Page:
United Nations Secretary-General António Guterres Tuesday warned that some 4.3 million girls worldwide were at risk of being subjected to a Female Genital Mutilation procedure and insisted that eliminating such a practice should be likened to other goals mankind needs to attain by 2030.
We must invest and take urgent action to achieve the Sustainable Development Agenda goal of eliminating female genital mutilation by 2030, Guterres warned in a statement. He also underlined that one in four women who underwent the practice - some 52 million worldwide - did so by a licensed healthcare professional at a legal medical center, which showed an increase in the prescription of FGM by physicians. All procedures involving the alteration or injury of female genitalia for non-medical reasons are internationally recognized as a violation of the human rights, health, and integrity of girls and women, he went on. FGM is an act of gender-based violence, he added.
Guterres also recalled that brothers, fathers, health workers, teachers, and traditional leaders can be powerful allies against this scourge.
I call on you around the world to join me in raising your voice and taking a stand against female genital mutilation, for the benefit of all,” he insisted.
The practice is most common in about 30 countries in Africa, the Middle East, and South Asia, as well as some Asian countries (India, Indonesia, Iraq, and Pakistan) and some small communities in Latin America, according to the UN.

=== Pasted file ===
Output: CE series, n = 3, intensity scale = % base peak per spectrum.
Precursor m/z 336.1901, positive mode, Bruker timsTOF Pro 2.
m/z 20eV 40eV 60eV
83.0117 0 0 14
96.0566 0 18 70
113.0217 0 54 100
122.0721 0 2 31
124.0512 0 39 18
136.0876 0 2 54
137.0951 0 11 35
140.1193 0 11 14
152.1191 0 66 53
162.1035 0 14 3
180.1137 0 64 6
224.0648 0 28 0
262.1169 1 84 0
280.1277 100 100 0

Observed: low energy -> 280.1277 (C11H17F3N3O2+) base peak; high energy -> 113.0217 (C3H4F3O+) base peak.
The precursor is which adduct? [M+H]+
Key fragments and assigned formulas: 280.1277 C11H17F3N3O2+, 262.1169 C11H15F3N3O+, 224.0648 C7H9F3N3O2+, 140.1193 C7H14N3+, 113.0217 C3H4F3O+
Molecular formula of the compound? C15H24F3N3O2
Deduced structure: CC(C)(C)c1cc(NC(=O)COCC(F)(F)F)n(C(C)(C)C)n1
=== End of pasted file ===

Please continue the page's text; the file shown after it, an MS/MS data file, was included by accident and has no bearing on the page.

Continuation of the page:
In African countries such as Eritrea, Ethiopia, Guinea, and Sudan, significant percentages of men and boys oppose female genital mutilation. However, the practice persists in many of the migrant populations living in Western Europe, North America, Australia, and New Zealand. Over the past 25 years, the prevalence of FGM has declined worldwide, according to the UN. Today, a girl is one-third less likely to undergo it than she was 30 years ago, the UN also said.
Humanitarian crises such as disease outbreaks, climate change, and armed conflict, among others, could jeopardize the maintenance of these achievements and consequently set back progress towards achieving gender equality and an end to female genital mutilation by 2030, according to the UN.
Guterres underscored that genital cutting causes lifelong damage to both the physical and mental health of women and girls. “It is one of the most vicious manifestations of the patriarchy that permeates our world,” Guterres stressed. He added that the practice was “rooted in the same gender inequalities and complex social norms that limit women’s participation and leadership and restrict their access to education and employment. “This discrimination damages the whole of society, and we need urgent action by the whole of society to end it.”
As part of that, the UN sexual and reproductive health agency UNFPA is partnering this year with UN Children’s Fund UNICEF on eliminating FGM in a campaign themed, Partnership with Men and Boys to transform Social and gender Norms to End FGM. The agencies are calling for the international community to foster male engagement on just how harmful FGM is and uplift the voices of women and girls. The UNFPA and UNICEF joint program to accelerate the elimination of FGM has been running since 2008, and focuses on 17 countries in Africa and the Middle East, and also supports regional and global initiatives.
The International Day for Zero Tolerance of Female Genital Mutilation and Cutting was celebrated on Feb. 6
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